"They're a disparate bunch, and he holds them together. Independent-minded too, but they follow what he says. That argues some force in the man, to my mind. He's young, too - perhaps a couple of years older than you, Sir. But he's seen things. And done things."

"Tell him about the crannog," said Jayne through a mouth of beer.

Mal nodded. "We stayed a night with the crannog," he explained. "There was a storm coming. Most of us - we went to a long house of theirs. Evan Tamm stayed with the horses and one of the crannogmen. They were to take the crow road, the crannogman said.

"Come the morning, we met again. Evan Tamm was waiting on the Kingsroad for us, with the horses. No sign of the crannogman. And the woman who brought us back to the road ... she looked at Evan Tamm as though he was a mortal fearsome wight from the old tales."

"The crow road," Godwyn repeated. "I wonder what that means?" He took another thoughtful swallow. "You think he's godtouched or some such?" he asked Mal.

"No," said Mal, giving the idea due consideration. "But I think he's dangerous."

"And here I'm supposed to go and beat a confession out of him," Godwyn said with a sigh.

Mal stared thoughtfully into the bottom of his ale mug.

"They given you permission to get creative?"

Jayne grinned round a mouthful of crumbly yellow cheese.

"Like actually doin' some talkin' before you starts in on the beatin'?" suggested Mal.

Jayne's grin faded and he scowled at Mal.

Godwyn looked at Mal with interest. "I don't have any definite orders on how to handle it," he said. "You think talking will work with them?"

Mal shrugged. "Wouldn't hurt to try," he said.

"Specially if you're heating a brazier real slow in the corner," suggested Jayne. He seemed to become aware of Mal's ironical gaze. "For the cold!" he said defensively.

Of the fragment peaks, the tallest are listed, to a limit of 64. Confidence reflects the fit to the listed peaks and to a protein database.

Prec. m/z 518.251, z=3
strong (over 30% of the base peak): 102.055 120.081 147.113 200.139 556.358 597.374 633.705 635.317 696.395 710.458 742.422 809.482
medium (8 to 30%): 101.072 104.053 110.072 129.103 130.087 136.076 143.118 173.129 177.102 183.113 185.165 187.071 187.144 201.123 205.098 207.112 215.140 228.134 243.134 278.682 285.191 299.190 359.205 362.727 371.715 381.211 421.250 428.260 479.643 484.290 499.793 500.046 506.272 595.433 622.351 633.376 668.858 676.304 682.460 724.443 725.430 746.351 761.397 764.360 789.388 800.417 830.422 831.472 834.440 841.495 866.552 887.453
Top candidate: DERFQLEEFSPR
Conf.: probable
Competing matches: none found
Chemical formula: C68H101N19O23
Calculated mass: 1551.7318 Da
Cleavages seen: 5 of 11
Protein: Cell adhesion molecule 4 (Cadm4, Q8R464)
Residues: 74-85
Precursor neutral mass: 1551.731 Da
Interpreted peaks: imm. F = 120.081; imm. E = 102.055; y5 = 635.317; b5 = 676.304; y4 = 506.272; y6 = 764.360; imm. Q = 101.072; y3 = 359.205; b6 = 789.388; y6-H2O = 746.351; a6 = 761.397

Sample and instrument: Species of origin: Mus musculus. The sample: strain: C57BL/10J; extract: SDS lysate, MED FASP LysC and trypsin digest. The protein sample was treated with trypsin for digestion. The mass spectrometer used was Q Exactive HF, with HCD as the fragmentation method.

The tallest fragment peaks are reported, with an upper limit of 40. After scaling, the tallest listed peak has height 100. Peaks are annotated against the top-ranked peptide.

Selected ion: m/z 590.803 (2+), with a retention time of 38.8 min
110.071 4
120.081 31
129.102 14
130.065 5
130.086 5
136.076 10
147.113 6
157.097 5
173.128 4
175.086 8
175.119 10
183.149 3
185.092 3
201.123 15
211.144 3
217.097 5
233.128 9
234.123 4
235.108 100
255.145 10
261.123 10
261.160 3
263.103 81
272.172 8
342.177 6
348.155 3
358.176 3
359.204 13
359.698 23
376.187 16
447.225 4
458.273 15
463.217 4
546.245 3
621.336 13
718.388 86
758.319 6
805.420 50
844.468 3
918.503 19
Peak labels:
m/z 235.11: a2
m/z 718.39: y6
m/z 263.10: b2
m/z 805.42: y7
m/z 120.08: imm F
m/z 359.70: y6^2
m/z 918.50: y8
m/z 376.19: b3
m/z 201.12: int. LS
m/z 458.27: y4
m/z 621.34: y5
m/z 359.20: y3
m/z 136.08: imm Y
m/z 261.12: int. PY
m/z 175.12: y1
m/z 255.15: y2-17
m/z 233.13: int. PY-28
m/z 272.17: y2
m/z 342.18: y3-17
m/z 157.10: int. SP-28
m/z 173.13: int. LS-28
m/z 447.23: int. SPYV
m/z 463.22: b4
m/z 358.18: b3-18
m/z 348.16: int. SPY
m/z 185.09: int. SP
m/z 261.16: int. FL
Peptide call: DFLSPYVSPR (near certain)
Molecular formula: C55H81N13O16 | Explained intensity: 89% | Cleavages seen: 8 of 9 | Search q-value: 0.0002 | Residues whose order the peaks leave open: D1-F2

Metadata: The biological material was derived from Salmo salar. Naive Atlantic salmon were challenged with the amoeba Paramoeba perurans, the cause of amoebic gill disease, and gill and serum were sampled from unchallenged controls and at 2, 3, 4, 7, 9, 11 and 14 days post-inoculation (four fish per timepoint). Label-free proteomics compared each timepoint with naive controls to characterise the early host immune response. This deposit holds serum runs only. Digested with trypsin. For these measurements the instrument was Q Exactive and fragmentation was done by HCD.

"We don't torture people like that here," Godwyn told Jayne with a frown. "Not unless we really have to." He turned to Mal again. "If we can get a confession out of one of them without beating them, all the better. If we have to beat them to get it, we will. If we beat them and still don't get a confession," he shrugged, "Well, we already have enough proof that one of them did it. It would just be much better if we can get the real story of what happened."

"You only need the 'what'," agreed Mal. "But I'm thinking the 'why' of it all might be more interesting. Why would you go to a strange place, a place where you're not known, and kill a man - a man protected by guest right. You'd need a powerful reason for doing that."

"I wouldn't," objected Jayne.

"Evan Tamm would," said Mal. "Course, it could be one of his men, and he's covering up. But they've not been in the North before, and Grunther was never out of it. I've been talking to the other men who were left here when you rode away. They all say the same thing. Grunther served Ser Herys since he was a boy."

"Kenrith said the sellswords wouldn't accept hospitality when they got here," Godwyn said slowly. "That was strange. Might be Evan Tamm didn't want to shelter under the same roof as the Boltons?"